Ventures led by Sternlicht’s Starwood Capital and Peebles’ Peebles Corporation both sought 99-year leases to build competing office-heavy, mixed-use projects on city-owned land near Lincoln Road, a pedestrian shopping street in Miami Beach. As with Ross, voters rejected each of the proposed leases by 53 percent.

Had they been approved, the leases together would have generated $355 million for the city over 99 years, as stated on ballots. Developers saw an opportunity to build boutique offices in Miami Beach in part to serve billionaires, who relocated to the island town during the pandemic and now seek offices near their residences.

At 1688 Lenox Avenue and 1080 Lincoln Lane North, Starwood’s plans with partners Integra Investments and The Comras Company called for a 100-foot-tall structure that would feature office space, ground-floor retail (including 1,000 square feet leased to a nonprofit rent-free) and a public parking lot to replace the existing surface lot.

Just three blocks east, at 1664 Meridian Avenue, Peebles — along with two partners, local developer Scott Robins and former Miami Beach Mayor Philip Levine — wanted to develop a six-story building with Class A office space, 43 market-rate residential apartments, ground-floor retail space, and public parking to replace the existing 151 spots.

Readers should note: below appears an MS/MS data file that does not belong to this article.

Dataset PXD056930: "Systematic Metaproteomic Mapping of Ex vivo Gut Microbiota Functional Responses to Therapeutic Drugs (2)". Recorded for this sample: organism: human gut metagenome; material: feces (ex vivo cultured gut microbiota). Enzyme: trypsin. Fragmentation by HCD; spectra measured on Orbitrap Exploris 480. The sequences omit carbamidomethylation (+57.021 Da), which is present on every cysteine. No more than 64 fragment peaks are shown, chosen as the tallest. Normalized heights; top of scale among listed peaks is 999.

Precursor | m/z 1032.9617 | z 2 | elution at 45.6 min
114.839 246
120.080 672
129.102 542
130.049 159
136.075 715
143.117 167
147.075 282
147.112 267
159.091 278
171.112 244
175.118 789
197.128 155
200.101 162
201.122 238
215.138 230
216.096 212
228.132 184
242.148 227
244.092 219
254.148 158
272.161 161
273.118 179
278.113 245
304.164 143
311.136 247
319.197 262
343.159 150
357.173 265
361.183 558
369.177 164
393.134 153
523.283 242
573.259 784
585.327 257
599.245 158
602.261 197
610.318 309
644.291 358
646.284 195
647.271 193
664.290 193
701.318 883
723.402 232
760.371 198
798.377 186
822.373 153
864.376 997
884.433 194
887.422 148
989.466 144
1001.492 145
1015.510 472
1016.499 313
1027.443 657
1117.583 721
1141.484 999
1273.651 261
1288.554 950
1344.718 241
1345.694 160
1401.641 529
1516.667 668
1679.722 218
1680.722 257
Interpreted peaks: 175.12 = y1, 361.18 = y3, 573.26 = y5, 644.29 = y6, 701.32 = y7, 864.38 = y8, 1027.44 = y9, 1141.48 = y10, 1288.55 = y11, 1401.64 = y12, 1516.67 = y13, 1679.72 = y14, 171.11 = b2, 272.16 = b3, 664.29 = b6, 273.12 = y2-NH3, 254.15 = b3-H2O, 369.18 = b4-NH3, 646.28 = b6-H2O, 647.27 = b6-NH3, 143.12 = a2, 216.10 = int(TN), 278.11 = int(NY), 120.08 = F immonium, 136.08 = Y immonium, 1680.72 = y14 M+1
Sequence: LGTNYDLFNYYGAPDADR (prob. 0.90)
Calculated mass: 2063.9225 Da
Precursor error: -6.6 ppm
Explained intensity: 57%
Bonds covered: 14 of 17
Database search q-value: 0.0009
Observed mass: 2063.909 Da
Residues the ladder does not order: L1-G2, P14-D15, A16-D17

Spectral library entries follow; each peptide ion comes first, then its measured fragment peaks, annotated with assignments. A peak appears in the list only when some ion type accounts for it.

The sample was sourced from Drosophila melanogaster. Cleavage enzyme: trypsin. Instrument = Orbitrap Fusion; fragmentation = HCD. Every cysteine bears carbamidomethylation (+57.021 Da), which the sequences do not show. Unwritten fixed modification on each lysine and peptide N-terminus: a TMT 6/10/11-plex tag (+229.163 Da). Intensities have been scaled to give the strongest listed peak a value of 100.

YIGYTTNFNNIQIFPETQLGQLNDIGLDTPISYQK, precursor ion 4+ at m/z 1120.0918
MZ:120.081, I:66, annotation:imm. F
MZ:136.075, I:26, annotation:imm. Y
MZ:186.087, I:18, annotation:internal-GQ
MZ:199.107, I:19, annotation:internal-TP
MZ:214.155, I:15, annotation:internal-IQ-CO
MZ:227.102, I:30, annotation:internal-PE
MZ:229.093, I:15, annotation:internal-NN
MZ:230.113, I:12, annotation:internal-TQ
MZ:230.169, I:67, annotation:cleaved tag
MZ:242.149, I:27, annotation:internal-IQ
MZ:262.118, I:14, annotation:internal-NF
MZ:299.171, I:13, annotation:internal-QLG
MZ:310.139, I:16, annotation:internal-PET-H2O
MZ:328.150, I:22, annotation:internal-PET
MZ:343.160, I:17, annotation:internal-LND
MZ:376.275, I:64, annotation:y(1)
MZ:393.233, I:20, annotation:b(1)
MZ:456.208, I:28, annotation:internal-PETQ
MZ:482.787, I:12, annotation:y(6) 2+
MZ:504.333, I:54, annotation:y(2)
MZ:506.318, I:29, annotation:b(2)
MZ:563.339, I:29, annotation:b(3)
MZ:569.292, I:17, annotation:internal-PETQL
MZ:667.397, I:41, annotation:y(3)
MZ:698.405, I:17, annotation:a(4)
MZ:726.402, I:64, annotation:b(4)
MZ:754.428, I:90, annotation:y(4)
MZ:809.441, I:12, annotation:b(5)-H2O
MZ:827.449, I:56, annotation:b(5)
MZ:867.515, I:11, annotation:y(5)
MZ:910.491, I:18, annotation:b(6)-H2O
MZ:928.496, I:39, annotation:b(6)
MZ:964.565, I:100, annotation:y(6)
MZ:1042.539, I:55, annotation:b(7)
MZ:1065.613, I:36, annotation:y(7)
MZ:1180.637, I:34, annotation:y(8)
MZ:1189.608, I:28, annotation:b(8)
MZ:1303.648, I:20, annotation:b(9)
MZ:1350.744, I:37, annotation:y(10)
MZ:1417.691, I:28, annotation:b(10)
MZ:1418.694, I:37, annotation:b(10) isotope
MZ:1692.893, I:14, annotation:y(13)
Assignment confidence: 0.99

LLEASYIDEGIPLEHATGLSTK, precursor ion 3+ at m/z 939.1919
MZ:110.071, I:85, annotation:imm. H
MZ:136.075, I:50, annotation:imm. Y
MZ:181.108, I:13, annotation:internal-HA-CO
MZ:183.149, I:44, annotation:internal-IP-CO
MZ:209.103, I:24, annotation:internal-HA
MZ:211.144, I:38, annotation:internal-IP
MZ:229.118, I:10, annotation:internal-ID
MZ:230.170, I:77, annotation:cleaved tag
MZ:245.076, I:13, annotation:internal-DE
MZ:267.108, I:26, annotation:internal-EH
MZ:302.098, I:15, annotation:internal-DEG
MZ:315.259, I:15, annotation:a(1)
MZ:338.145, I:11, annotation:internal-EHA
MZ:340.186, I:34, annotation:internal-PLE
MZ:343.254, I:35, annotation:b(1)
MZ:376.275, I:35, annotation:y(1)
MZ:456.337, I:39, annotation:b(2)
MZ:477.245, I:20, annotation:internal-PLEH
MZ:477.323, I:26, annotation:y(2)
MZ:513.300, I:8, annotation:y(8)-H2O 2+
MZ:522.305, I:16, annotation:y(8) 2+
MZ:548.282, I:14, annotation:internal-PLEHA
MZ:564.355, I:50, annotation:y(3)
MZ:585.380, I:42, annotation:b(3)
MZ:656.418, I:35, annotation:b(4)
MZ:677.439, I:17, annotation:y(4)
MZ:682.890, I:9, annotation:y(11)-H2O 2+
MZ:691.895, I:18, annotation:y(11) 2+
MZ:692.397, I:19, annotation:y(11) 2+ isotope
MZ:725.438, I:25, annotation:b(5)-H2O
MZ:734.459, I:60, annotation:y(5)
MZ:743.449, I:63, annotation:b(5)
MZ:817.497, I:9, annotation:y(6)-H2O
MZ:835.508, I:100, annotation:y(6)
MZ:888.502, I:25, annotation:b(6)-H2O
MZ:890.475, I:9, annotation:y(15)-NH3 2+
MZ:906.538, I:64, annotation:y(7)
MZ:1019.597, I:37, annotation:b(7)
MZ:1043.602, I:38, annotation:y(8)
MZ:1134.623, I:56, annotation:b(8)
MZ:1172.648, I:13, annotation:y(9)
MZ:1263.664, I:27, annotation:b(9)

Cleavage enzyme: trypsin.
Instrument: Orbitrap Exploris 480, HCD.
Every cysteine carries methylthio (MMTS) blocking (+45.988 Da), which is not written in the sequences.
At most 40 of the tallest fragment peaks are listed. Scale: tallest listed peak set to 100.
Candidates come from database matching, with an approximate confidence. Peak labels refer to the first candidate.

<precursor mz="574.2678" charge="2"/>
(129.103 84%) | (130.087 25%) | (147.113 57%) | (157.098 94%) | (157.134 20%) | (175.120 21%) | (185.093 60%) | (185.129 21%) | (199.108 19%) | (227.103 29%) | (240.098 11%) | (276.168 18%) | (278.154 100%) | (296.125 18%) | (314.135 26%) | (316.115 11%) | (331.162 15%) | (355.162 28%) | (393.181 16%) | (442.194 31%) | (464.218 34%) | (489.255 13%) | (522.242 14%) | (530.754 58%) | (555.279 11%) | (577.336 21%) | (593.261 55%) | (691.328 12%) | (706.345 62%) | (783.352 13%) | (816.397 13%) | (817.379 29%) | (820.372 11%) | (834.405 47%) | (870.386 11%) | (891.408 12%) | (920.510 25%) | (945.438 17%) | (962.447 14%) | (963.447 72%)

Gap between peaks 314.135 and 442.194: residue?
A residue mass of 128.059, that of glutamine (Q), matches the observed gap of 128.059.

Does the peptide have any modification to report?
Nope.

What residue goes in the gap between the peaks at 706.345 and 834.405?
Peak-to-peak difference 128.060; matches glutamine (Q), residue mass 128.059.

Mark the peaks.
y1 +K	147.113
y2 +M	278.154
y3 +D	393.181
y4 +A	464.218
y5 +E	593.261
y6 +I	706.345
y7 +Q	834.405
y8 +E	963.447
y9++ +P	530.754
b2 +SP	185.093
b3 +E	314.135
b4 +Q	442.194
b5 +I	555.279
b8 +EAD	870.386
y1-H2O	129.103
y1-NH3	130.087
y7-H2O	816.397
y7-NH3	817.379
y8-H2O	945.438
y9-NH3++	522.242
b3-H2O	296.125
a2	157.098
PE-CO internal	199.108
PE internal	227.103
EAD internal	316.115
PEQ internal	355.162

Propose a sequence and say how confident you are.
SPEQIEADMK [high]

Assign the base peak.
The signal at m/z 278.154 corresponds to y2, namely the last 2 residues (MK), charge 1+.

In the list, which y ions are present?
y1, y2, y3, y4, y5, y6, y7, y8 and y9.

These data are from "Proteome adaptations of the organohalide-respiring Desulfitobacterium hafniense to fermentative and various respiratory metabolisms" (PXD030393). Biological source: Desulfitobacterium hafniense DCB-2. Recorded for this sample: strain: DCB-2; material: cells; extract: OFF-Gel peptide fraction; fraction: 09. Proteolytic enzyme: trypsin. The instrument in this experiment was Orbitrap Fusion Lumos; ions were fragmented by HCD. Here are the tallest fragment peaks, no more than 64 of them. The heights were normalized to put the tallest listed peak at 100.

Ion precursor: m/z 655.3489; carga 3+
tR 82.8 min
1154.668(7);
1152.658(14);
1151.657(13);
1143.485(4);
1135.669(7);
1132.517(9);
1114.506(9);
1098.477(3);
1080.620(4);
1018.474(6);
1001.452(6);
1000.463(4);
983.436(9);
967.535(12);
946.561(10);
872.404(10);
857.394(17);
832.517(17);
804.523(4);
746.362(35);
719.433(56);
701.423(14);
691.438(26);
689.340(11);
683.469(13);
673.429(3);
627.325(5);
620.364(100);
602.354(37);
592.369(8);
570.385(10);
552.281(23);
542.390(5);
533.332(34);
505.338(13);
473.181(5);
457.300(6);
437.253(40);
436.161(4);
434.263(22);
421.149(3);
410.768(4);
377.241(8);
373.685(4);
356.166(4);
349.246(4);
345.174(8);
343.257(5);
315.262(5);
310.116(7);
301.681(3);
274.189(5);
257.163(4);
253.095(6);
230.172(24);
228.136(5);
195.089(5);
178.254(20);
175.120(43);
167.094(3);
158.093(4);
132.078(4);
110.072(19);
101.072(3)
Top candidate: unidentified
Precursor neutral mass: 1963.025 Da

“We will consider working with the city to make some adjustments to our proposal and consider presenting it to the voters again without such a crowded and controversial group of ballot questions. That would give the voters the opportunity to focus on the many public benefits from our proposal,” Peebles said in a statement.

The Ones That Passed 

Miami Beach residents did approve some referendums related to real estate — those which weren’t directly tied to developers.

Voters agreed to boost the floor-area ratio for oceanfront hotels in the South of Fifth neighborhood that want to convert to residential buildings. Residents also greenlighted a floor-area ratio hike for certain office and residential properties east of Washington Avenue between First and Second streets if the owner agrees to prohibit hotels and short-term rentals on the property.

Residents also passed a ballot initiative that asked voters whether the municipality should seek voter approval before selling or leasing city-owned properties for over 10 years. The measure affects properties between West 43rd Street and West 40th Street, and from Pine Tree Drive on the east to Alton Road on the west.